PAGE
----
firmetur: see also firmitatis in §3 and animi tui firmitatem in §5.
Miles in media pace decurrit…possit: the example clarifies the argument: like the soldier who gets ready for the fight in times of peace, the mind must be trained when it is stable. The military metaphor links Ep. 18 to the preceding letter; see Ep. 17.3; 4; 6–7. Seneca often uses military metaphors to illustrate the struggle against fortune; cf. e.g. Ep. 13.1; 19.1; 85.26–7; 99.32; Lavery 1980; Sommer 2001 and 2008.
decurrit: for the technical term, see OLD s.v. decurro 7: 'to carry out military exercises or manoeuvres, go through a drill.' Reynolds has inserted a comma after decurrit, a suggestion made by P. Thomas, which makes clear that sine ullo hoste must refer to uallum iacit. Previous editors put a comma between hoste and uallum, creating the following sentence: miles in media pace decurrit sine ullo hoste, uallum iacit…. However, it is pointless to link both in media pace and sine ullo hoste to decurrit, since it creates an unnecessary repetition.
uallum iacit: conjectures for iacit, which has already been corrected in the codices (pQ2Ov2P2), are unnecessary; the parallels in TLL s.v. iacio, 7.1.38.46–8, pointed out by Reynolds, make iacit very plausible; cf. e.g. Liv. 3.38.2; 30.10.1: cum maxime uallum Romani iacerent; Curt. 4.12.24: uallesque circumiectas.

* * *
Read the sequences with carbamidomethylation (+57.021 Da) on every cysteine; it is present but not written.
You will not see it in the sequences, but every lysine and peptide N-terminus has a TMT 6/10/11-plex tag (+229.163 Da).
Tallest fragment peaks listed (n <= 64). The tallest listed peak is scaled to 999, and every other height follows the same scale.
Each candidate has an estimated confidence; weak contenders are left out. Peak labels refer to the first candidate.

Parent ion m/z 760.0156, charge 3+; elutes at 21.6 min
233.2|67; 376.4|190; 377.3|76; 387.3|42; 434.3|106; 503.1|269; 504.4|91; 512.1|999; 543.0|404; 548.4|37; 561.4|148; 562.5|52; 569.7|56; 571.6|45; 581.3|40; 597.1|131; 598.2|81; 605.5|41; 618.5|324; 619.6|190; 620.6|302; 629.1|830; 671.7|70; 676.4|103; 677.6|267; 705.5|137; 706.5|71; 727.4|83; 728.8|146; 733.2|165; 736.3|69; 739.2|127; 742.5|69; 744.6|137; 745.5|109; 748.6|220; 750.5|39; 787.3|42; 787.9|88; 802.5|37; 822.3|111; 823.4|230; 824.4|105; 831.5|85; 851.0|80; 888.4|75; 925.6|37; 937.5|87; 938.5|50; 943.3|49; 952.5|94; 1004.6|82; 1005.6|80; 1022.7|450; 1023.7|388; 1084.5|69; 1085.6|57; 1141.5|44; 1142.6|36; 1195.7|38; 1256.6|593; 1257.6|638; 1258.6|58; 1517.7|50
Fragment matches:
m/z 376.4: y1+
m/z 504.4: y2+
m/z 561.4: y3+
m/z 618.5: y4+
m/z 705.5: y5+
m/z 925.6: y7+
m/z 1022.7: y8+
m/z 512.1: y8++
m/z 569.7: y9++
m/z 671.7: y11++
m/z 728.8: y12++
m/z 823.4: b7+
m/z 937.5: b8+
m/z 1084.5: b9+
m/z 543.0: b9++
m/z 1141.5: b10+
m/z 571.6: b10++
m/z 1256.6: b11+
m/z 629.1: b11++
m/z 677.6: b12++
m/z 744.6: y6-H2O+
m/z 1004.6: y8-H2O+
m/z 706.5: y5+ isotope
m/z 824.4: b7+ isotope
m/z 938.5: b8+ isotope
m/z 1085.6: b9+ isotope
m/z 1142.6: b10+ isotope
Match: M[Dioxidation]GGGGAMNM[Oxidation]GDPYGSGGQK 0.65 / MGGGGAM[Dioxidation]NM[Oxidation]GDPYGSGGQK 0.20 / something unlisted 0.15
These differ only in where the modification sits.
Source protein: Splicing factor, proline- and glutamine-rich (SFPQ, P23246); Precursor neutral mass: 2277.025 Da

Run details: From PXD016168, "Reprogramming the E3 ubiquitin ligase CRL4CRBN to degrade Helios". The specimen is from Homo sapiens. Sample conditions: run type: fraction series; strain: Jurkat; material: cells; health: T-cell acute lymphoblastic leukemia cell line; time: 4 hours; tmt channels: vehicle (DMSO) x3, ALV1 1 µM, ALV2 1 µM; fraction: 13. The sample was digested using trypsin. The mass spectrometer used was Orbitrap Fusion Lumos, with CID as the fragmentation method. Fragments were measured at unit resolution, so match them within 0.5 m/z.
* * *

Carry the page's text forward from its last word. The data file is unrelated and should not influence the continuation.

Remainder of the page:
superuacuo labore: Seneca tends to use the adjective in a negative sense, particularly in contrast with necessarius; see e.g. Tr. 13.1; 12; Helu. 11.4; Ep. 39.6. Here, it characterizes an effort positively.
necessario: scil. labori.
quem…exerceas: the relative clause does not refer to laborem but is the accusative object of exerceas.
Hoc: that is, preparing oneself for misfortune in stable times.
secuti sunt qui…accesserunt: may include all philosophers with an ascetic lifestyle but Seneca probably refers to Epicurus and Metrodorus, as they are introduced as inspiring examples of voluntary poverty in §9—see the notes on §5: ex praecepto magnorum uirorum and interponas aliquot dies.
omnibus mensibus: a witty reference to the beginning of the letter (§1: December est mensis) and the subsequent criticism that the Saturnalia is constantly extended, allegedly taking place throughout the whole year (§1: olim mensem…nunc annum). In the case of the mock-Saturnalia, however (see the note on §5: interponas aliquot dies), Seneca welcomes that they recur monthly and are extended to the whole year.
paupertatem imitati: picks up a thread from Ep. 17: the would-be wise man can achieve a different mindset and attitude towards wealth and poverty when he assimilates himself with the poor; cf. Ep. 17.5: pauperi similis. Ep. 17 left vague what exactly a poverty-like life entails, but Ep. 18 gives concrete advice: the would-be wise man must live like the poor for a limited period of time. See also Ep. 20.13.